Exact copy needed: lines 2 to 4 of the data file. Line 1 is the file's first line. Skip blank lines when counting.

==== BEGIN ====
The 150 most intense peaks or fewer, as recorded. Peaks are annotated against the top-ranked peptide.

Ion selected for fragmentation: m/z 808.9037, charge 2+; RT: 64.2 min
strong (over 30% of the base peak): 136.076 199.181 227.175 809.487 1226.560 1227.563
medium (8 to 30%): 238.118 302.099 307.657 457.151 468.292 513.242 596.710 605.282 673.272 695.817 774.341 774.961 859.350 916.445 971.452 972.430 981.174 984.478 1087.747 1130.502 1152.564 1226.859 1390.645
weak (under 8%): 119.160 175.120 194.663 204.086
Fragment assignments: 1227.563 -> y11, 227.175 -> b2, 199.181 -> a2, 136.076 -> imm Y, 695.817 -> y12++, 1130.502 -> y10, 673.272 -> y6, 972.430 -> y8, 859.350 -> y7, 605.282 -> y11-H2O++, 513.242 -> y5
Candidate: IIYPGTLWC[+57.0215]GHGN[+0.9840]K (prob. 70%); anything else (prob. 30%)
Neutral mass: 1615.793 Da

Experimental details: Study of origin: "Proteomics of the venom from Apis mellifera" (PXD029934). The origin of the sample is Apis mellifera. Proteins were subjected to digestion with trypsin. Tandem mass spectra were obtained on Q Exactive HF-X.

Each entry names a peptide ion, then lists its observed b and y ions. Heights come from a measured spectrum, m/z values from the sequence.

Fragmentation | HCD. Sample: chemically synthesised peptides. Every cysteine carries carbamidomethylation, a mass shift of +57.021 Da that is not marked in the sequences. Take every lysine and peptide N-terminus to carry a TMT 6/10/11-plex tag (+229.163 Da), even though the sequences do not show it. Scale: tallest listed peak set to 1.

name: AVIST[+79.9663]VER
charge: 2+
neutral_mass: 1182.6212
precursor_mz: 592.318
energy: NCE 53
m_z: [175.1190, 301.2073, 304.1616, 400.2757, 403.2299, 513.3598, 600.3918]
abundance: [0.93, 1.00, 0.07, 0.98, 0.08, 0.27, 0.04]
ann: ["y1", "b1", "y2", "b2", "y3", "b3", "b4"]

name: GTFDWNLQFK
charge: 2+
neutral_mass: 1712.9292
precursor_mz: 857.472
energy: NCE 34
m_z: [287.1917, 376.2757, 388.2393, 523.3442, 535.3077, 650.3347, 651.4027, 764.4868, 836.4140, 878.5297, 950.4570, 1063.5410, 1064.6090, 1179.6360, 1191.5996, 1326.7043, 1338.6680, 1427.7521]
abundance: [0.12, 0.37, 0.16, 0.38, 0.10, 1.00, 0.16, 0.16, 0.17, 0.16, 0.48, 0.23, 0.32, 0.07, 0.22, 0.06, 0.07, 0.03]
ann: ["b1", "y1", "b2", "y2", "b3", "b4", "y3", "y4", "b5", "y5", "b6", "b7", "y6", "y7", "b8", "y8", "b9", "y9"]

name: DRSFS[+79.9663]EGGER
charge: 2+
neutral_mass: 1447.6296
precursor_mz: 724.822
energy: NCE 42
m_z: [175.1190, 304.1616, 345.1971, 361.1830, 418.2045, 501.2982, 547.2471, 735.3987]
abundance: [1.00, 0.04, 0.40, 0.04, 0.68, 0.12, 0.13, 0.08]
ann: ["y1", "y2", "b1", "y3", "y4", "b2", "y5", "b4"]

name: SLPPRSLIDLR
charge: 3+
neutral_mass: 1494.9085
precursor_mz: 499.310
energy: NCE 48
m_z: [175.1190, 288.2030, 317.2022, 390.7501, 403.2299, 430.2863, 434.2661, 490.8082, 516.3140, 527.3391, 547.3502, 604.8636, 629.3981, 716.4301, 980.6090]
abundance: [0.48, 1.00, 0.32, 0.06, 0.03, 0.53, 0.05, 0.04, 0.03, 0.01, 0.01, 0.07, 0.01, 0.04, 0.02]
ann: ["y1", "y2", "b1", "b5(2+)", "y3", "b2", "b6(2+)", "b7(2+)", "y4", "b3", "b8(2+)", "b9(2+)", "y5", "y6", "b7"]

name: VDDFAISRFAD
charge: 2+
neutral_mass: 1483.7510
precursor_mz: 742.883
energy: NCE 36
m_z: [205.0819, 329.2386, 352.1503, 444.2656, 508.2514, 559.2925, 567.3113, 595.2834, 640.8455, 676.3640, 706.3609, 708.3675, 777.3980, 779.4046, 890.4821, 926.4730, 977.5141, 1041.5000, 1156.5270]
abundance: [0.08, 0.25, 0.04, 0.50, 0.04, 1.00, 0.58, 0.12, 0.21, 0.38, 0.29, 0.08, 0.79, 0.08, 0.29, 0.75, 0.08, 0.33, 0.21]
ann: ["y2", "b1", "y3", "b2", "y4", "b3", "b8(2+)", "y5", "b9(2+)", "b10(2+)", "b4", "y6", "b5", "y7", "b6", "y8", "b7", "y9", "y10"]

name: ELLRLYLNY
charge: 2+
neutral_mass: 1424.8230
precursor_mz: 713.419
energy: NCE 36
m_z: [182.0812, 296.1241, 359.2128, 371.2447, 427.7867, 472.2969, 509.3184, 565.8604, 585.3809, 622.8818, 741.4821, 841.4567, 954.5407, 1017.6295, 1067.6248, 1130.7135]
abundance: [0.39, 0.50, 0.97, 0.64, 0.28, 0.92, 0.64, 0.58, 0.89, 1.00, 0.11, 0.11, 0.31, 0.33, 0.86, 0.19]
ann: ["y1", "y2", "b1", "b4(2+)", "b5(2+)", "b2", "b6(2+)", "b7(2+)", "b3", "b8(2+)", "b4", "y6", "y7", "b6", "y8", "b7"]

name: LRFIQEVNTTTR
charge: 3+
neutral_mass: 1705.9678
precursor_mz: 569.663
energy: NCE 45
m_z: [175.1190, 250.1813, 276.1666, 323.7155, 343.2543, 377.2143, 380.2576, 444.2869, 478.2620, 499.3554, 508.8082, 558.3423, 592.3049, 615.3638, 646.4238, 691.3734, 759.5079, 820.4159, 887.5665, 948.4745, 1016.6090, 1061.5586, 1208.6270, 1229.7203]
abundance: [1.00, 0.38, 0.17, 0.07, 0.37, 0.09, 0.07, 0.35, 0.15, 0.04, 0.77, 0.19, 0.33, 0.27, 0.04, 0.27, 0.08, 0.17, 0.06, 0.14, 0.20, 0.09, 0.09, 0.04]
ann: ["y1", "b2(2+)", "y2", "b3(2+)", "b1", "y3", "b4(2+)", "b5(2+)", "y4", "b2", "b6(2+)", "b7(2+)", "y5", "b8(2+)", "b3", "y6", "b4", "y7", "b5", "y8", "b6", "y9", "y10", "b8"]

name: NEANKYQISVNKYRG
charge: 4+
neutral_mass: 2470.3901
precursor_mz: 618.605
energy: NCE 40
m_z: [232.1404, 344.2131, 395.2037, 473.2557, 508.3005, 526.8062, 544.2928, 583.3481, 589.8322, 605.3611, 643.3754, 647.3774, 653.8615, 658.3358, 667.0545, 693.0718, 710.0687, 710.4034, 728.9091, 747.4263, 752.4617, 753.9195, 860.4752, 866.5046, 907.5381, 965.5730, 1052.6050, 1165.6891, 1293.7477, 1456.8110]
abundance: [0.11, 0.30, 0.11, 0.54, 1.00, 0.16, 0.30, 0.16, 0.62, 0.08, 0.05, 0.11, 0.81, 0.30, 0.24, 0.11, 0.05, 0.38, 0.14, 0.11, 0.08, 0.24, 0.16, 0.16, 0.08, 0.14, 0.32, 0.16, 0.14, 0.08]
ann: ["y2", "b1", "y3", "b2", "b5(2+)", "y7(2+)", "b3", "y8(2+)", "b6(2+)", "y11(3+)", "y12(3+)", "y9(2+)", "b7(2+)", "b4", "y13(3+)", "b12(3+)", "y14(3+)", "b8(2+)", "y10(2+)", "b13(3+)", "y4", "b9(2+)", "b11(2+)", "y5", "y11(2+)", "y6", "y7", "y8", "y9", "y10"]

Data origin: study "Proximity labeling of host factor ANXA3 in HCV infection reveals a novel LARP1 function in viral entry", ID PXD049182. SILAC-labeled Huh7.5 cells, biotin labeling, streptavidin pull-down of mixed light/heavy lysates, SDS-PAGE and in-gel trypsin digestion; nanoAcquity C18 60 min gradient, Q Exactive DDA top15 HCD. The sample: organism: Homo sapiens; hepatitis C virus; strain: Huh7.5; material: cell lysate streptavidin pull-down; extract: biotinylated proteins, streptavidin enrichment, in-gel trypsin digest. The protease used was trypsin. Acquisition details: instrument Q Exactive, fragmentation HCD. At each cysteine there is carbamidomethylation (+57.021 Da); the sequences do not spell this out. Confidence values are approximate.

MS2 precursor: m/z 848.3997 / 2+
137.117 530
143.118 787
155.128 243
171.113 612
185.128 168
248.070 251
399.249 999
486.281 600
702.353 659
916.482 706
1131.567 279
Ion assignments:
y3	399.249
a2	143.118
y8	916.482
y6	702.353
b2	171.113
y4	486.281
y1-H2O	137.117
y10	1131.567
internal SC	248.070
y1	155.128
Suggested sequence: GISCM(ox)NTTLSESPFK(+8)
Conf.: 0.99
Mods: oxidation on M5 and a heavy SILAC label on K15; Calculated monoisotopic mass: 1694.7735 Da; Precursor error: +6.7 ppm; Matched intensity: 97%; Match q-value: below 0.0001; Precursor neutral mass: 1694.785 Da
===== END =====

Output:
Ion selected for fragmentation: m/z 808.9037, charge 2+; RT: 64.2 min
strong (over 30% of the base peak): 136.076 199.181 227.175 809.487 1226.560 1227.563
medium (8 to 30%): 238.118 302.099 307.657 457.151 468.292 513.242 596.710 605.282 673.272 695.817 774.341 774.961 859.350 916.445 971.452 972.430 981.174 984.478 1087.747 1130.502 1152.564 1226.859 1390.645